Are there greater and lesser sins, and punishments for sin?
In John 19:11, this verse talks about a greater sin. Does this mean there are greater and lesser sins? Are there greater or lesser punishments for sin?
In 2 Peter 2:20-21 are these verses saying there will be greater degrees of punishment for those leaving Christ and going back into the world and a lesser degree for those having never known the way of truth?
We really have two questions under consideration. First, are there greater and lesser degrees of sin? Second, are there greater and lesser degrees of punishment for sin? Let’s deal with the first question, then the second. In John 19:11 we read, “Jesus answered, Thou couldest have no power at all against me, except it were given thee from above: therefore he that delivered me unto thee hath the greater sin.” By the phrase “greater sin” do the scriptures imply that any one sin is worse than another is? Can one sin condemn a person more than another sin? Are some sins less harmful than others are?
The Bible clearly teaches that it is sin that separates man from God regardless what kind it is. Isaiah 59:2 says that sin separates man from God. Romans 6:23 says that the wages of sin is death. The example of Adam and Eve in the Garden of Eden clearly illustrate to us that sin results in separation from God. It does not matter what kind of sin it is. It does not matter whether it is a big or a small sin. My mother used to tell me that the smallest lie would condemn one to hell just as easy as murder. She was, and is right. God will not look upon a little sin and say, “Well, I suppose no real harm was done, so you don’t need to worry about it.” God simply cannot do this. Our God is a holy and righteous God and there is no sin that can be committed that he will accept. As soon as that sin is committed, we are condemned. In this sense, there is no such thing as a little sin or a big sin. Regardless the size or extent of the sin, they are equally harmful in that they separate us from God.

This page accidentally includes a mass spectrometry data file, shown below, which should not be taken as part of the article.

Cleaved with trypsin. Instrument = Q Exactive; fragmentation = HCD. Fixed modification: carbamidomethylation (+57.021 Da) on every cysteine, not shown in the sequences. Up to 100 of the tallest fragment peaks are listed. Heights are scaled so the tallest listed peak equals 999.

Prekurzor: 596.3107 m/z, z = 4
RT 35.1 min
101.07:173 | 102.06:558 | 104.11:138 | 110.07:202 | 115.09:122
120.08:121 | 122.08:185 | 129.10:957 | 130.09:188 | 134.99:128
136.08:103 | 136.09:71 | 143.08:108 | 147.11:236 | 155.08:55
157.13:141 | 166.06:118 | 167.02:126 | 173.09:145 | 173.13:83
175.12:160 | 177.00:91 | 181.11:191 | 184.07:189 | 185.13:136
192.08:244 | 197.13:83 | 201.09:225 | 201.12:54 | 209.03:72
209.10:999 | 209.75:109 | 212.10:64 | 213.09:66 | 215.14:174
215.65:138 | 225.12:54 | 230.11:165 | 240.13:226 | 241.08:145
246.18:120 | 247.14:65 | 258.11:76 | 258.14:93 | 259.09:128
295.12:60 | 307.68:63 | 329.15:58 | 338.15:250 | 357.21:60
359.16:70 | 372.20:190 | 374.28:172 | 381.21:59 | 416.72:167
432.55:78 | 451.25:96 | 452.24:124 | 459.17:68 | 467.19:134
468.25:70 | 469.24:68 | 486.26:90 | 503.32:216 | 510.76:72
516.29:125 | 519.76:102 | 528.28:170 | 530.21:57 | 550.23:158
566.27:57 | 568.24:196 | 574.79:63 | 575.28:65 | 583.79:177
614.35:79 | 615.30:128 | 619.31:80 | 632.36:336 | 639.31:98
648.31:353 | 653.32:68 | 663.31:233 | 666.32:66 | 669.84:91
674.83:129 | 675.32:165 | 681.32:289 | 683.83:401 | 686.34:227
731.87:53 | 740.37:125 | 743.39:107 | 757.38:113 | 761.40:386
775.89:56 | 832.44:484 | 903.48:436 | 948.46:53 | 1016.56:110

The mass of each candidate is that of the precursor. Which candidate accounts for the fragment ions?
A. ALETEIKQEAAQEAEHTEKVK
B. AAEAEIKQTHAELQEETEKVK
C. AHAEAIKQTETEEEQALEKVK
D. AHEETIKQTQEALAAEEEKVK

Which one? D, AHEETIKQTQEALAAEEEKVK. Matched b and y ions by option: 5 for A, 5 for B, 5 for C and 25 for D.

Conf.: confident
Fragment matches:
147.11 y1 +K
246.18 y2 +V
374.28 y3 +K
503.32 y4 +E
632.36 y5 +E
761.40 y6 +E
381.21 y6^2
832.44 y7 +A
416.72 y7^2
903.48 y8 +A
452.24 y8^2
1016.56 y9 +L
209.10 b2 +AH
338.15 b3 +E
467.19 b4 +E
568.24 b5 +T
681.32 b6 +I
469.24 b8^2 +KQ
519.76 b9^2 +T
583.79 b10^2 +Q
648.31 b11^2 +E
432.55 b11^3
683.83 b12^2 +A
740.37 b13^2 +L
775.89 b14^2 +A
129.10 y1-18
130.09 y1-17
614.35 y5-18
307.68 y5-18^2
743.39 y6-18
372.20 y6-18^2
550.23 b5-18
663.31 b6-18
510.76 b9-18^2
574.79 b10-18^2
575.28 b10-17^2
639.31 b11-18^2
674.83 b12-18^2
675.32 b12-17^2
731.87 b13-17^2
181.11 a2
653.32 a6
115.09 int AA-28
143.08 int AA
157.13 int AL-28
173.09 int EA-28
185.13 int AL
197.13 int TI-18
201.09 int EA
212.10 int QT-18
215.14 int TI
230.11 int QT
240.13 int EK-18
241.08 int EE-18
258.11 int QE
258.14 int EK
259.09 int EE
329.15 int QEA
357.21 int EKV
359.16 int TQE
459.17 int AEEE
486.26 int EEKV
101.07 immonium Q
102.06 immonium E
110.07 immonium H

While all sin results in separation from God or condemnation, not all sins have the same consequences. Some sins are less consequential than others are. For example, one may sin by making an illegal U-turn. While there may be consequences to this, we all recognize that it is not as consequential as the sin of murder. There are definite consequences associated with murder. There are consequences associated with an illegal U-turn. These are two different sets of consequences. One has greater consequences than the other does. The Old Testament recognizes this principle under the Old Law. There are different punishments given for different types of transgressions. Leviticus 24:20-21 sets forth this principle. “Breach for breach, eye for eye, tooth for tooth: as he hath caused a blemish in a man, so shall it be done to him again. And he that killeth a beast, he shall restore it: and he that killeth a man, he shall be put to death.” We only cite this verse to show that there are some crimes that are less consequential than others, and the principle of the punishment fitting the crime shows this to be true.
There is also a sense in which our sins are not as great due to our participation or involvement. For example in 2 Samuel 11 we have recorded the murder of Uriah the Hittite by David. There were others who were involved in this murder as well, yet David was the instigator. Each was still guilty of sin, but to a lesser degree given the different roles and levels of knowledge. Our laws today recognize this as well. We hold all participants guilty, but there are different punishments associated with different activities. If a person is merely an accessory to a crime he will receive less punishment than the instigator. Notice that this does not hold anyone less guilty of the crime. However less involvement merits less punishment. This is likely the sense of which Pilate was guilty of lesser sin because his involvement was not one of instigation, but of accessory.
Of course, the whole question of greater or lesser sins raises the issue of greater or lesser punishment in eternity and that is the second question posed. If there are indeed greater and lesser sins, are there greater and lesser punishments given for sin in eternity? The Bible does seem to indicate that there will be different levels of punishment in hell. Several passages stand out in this regard. In Luke 12:47-48 at the conclusion of the parable of the faithful steward, we read, “And that servant, which knew his lord